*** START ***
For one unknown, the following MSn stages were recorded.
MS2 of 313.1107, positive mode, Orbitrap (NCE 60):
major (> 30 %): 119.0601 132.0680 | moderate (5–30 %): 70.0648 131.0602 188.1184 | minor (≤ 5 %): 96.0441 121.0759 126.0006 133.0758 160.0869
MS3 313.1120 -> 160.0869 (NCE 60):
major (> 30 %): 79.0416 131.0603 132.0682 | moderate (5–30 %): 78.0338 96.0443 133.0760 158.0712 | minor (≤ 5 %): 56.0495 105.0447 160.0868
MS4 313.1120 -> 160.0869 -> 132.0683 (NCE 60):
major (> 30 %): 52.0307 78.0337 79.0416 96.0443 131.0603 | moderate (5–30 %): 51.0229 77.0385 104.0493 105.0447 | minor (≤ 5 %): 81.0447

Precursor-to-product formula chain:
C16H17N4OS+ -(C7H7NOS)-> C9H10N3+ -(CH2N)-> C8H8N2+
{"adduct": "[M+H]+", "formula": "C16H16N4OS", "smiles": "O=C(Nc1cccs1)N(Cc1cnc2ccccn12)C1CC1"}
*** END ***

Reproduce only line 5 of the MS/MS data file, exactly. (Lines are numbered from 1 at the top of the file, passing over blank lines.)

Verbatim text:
major (> 30 %): 79.0416 131.0603 132.0682 | moderate (5–30 %): 78.0338 96.0443 133.0760 158.0712 | minor (≤ 5 %): 56.0495 105.0447 160.0868